sean hannah

Sean Golightly and Hannah Prizznick sing "Where We Stood" for the Music from the Moon songwriting contest.

Wherever we live, whatever our beliefs, we all look up at the same moon. And for the rare few humans who have gone further and actually set foot on this celestial body, they all trained on the same grounds. In this first instance, as Apollo 11 landed on the moon and Neil Armstrong took his giant leap for mankind, 600 million people across the planet stopped to watch this moment unfold. To celebrate the 50th anniversary of the landing, Listen Local Huntsville presents the Music from the Moon songwriting contest. Open to musicians worldwide, the competition offers $10,000 cash, a recording session at FAME Studios, a ToneWoodAmp and more for winners. For local musician Sean Golightly, he decided to focus on Flag’s role with his entry, “Where We Stood.” With help from singer/violinist Hannah Prizznick and filmmaker Rene Rivas, the final recording and music video is audibly and visually stunning. The video was shot on location at Cinder Lake where NASA tested the moon rovers. 

Golightly gives us an inside look at his creative process:

"Aside from the allure of the winnings—which include monetary gains and recording opportunities that could significantly advance my musical career—I was compelled by the emotional demand of the contest itself. Investigating my feelings about the moon landing, I found that, to me, it represented a high-water mark in the human story that we have noticeably receded from in the decades that followed. It feels unreal, and deeply sad, to think that the same society that walked among the stars and saw the whole earth as a small blue marble could stray again into the base trappings of greed and divisiveness that characterize our current era. "Where We Stood" was thus written as a reminder, a song of hope, reflecting on our history as evidence that, when we work together, we can overcome the new, seemingly impossible challenges that bear down on us day by day.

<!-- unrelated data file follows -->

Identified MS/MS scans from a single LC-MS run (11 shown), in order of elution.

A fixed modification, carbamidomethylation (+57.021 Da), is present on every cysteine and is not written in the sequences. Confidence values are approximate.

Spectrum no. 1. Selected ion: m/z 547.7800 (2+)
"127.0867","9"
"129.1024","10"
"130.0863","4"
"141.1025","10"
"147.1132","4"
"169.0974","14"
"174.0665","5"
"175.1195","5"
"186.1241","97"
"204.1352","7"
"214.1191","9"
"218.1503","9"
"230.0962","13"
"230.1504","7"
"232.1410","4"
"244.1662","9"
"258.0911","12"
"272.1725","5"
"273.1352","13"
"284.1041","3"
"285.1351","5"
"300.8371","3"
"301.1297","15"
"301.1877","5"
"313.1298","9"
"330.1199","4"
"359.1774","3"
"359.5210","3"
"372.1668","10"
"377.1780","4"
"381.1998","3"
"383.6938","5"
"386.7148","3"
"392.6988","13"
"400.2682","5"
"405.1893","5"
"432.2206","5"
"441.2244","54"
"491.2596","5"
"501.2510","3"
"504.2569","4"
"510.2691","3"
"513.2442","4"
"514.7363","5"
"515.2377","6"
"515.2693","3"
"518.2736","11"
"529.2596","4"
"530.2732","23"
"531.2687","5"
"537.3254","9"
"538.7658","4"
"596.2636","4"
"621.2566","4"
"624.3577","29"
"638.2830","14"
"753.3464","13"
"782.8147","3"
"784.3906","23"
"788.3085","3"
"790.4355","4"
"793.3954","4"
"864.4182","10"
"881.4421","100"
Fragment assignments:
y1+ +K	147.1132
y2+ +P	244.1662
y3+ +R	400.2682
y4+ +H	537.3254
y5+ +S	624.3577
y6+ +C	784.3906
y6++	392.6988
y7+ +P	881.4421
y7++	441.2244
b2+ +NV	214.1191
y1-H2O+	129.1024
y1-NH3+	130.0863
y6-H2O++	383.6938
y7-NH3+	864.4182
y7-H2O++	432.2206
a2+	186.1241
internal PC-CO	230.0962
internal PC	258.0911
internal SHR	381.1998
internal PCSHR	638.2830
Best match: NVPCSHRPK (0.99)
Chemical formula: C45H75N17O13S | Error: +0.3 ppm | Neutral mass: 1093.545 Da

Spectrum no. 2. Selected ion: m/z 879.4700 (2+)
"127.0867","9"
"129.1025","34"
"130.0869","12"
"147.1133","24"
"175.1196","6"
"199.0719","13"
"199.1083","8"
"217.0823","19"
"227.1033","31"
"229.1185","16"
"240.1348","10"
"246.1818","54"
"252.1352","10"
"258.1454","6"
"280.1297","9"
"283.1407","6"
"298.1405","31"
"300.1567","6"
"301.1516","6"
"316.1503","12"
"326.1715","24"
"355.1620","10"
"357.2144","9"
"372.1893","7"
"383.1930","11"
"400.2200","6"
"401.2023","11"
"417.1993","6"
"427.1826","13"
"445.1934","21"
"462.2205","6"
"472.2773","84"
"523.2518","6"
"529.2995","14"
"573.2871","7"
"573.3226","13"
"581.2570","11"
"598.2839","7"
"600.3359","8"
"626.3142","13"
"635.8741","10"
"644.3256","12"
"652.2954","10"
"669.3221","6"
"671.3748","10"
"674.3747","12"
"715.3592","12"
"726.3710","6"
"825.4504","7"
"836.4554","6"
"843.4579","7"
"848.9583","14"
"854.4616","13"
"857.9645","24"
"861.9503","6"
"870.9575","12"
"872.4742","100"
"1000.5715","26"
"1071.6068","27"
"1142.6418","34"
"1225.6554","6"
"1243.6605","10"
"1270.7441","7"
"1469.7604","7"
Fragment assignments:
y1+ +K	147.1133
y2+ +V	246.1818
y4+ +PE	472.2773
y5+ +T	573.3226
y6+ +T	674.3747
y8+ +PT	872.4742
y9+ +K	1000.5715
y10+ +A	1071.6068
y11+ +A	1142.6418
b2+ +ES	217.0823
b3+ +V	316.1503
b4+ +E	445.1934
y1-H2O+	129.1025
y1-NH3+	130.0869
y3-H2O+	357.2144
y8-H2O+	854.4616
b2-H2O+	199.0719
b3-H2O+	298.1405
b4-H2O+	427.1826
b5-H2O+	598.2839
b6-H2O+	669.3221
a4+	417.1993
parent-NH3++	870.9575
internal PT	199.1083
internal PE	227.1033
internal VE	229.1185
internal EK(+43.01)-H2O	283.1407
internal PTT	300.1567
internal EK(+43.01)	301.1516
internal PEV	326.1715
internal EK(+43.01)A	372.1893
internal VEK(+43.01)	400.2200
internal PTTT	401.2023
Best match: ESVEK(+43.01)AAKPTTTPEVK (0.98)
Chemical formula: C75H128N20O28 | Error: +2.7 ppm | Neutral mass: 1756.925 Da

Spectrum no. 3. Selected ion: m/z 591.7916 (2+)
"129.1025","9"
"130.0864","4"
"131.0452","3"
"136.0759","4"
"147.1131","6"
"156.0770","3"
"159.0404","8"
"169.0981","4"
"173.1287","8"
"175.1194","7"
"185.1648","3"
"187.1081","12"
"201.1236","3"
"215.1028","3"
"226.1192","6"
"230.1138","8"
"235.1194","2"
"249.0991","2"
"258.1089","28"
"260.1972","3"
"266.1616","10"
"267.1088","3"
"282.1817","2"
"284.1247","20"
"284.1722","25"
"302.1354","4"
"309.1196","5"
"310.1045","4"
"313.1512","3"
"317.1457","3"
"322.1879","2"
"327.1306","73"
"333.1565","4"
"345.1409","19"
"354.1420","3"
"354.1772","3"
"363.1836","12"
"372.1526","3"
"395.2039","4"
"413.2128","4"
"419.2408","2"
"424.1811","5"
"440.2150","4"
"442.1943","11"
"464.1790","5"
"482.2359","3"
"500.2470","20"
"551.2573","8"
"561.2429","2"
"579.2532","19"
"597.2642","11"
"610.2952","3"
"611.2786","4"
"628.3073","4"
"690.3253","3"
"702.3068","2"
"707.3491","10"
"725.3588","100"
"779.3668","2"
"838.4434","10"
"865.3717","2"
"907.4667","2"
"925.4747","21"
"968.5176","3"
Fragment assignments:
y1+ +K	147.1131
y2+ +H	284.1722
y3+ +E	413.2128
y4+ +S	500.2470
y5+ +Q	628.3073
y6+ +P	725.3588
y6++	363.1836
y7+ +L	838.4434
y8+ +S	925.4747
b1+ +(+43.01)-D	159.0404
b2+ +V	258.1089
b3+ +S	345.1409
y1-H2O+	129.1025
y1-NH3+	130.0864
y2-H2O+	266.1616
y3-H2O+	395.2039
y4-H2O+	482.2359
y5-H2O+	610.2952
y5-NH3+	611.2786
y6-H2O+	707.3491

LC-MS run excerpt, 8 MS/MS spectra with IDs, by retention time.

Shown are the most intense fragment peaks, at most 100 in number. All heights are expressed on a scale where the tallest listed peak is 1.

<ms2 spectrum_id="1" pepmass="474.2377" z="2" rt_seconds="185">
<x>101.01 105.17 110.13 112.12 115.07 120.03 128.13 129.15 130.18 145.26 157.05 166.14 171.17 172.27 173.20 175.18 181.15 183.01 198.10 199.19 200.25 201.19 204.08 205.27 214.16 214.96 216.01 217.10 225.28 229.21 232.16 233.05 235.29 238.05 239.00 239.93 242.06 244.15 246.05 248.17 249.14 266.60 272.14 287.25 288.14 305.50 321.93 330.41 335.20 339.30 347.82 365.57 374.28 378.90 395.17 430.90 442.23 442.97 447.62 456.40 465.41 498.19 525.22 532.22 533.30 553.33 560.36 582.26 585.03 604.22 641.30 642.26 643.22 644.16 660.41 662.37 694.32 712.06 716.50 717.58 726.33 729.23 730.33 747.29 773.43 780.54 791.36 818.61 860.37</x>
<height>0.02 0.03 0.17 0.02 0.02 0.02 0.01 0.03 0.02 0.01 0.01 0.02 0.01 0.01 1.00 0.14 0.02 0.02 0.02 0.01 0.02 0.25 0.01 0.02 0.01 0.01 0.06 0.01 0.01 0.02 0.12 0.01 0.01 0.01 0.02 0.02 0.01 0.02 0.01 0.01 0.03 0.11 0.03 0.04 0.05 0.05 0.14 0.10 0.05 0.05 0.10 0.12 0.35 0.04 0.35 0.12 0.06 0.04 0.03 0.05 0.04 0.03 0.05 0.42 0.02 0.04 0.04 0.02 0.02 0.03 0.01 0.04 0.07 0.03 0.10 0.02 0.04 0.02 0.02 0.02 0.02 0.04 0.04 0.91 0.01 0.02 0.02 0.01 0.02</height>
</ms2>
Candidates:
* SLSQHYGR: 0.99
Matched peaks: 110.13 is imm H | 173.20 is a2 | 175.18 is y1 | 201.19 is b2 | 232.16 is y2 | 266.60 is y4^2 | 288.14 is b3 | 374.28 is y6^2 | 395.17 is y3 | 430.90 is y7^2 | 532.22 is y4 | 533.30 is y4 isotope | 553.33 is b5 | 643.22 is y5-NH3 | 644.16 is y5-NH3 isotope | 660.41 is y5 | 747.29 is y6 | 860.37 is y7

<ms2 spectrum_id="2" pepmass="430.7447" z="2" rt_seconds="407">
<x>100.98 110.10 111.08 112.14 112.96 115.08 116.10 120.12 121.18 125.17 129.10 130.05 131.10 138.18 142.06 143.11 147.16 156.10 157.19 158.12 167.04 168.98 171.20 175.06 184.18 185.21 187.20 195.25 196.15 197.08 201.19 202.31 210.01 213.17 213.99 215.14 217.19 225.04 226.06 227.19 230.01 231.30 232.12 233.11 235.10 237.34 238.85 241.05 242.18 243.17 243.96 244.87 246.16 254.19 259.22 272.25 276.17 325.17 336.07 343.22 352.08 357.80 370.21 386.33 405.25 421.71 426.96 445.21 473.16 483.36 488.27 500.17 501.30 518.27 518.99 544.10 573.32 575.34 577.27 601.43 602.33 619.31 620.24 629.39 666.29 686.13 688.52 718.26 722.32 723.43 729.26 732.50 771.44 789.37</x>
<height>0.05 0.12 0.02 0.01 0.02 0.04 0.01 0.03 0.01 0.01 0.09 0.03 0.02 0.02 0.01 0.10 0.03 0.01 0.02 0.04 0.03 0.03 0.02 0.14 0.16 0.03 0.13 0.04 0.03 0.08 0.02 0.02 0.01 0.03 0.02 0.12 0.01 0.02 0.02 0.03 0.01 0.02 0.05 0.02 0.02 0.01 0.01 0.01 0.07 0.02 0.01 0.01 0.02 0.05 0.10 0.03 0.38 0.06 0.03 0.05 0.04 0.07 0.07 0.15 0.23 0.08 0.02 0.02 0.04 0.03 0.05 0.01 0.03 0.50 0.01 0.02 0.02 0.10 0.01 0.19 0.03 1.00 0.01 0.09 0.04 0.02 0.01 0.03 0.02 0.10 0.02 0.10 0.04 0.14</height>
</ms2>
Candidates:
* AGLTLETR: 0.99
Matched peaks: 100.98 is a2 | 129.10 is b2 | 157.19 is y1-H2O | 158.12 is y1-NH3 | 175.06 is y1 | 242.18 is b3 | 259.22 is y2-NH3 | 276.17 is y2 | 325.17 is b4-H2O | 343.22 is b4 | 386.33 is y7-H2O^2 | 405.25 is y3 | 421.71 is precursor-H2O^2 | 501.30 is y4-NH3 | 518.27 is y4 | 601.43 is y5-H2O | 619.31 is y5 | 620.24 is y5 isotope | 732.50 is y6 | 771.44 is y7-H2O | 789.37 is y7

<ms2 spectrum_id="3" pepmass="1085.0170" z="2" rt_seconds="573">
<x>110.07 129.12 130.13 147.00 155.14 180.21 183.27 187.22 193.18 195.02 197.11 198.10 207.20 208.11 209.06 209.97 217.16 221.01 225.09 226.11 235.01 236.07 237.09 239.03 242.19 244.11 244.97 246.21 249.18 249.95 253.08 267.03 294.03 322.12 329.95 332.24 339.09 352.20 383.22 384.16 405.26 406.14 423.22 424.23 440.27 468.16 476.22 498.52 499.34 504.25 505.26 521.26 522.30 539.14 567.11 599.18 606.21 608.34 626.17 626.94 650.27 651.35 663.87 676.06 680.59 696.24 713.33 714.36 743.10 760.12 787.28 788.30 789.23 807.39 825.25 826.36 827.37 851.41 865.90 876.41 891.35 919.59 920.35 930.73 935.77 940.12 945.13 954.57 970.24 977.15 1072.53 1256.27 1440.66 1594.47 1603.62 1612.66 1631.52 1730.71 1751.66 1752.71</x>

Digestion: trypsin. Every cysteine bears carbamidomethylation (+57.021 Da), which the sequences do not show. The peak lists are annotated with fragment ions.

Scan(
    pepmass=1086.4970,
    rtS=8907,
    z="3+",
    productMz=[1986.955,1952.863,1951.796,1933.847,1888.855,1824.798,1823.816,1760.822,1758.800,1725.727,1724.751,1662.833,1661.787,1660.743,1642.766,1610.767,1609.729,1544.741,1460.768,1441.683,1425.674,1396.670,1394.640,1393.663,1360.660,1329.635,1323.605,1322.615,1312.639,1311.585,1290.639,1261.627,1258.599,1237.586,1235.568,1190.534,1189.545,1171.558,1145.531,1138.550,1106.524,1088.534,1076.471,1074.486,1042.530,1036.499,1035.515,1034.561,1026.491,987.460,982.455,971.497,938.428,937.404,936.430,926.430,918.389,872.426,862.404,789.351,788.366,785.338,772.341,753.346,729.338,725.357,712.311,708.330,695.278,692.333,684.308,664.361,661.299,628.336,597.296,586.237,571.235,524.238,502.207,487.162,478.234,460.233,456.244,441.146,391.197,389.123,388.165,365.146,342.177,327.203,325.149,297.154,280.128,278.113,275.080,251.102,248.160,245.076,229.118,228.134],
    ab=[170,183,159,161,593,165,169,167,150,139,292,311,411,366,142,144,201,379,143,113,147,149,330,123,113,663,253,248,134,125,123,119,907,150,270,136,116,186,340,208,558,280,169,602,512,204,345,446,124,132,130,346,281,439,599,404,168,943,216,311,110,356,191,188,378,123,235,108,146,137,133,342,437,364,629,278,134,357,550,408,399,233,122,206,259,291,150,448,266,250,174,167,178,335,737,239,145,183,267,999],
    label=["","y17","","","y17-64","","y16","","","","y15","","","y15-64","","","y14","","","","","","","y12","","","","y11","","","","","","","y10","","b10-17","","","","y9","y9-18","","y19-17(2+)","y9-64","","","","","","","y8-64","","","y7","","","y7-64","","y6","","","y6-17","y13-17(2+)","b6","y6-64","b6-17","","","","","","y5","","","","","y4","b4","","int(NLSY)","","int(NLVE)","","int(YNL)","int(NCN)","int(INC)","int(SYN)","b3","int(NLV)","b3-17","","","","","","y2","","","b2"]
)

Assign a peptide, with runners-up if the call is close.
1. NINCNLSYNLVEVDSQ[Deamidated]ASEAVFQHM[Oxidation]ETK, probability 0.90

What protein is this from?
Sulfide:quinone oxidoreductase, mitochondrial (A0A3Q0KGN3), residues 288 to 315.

"This significance of shooting video at the Cinder Fields rests in Flagstaff's local history. In preparation for the Apollo missions, NASA scientists deemed the volcanic cinders of northern Arizona the most analogous to the surface of the moon and thus the most appropriate place to test the lunar rovers. I thought, given the theme of the contest and the lyrical content of "Where We Stood," it would be visually poetic to film the song in the place that served as a stand-in for the actual moon. During the opening scenes of the video, we also included historical photographs, some shot in the same location, to provide context. Most notably, these include photos of the rover tests, the rocket launch and, my personal favorite, the smiling faces of the "human computer" women scientists that were recently depicted in the book and film Hidden Figures

"Vast and uncommon, the cinder fields proved a perfect location for shooting video. The open black cinders create an unobtrusive setting that highlights the performers, while the looming mountain and ponderosa pines in the backdrop frame the scene in serene, natural beauty. A strange land, like a melding between an alien moonscape and fertile earth, the cinder fields were as challenging as they were beautiful. High winds and unpredictable weather threatened the success of the production at various times, but the resiliency of the cast and crew, as well as the clean simplicity of the video concept, cut through the obstacles to produce "Where We Stood.""

Like the video on YouTube to vote for the song.

Subscribe to Breaking News

* I understand and agree that registration on or use of this site constitutes agreement to its user agreement and privacy policy.

Load comments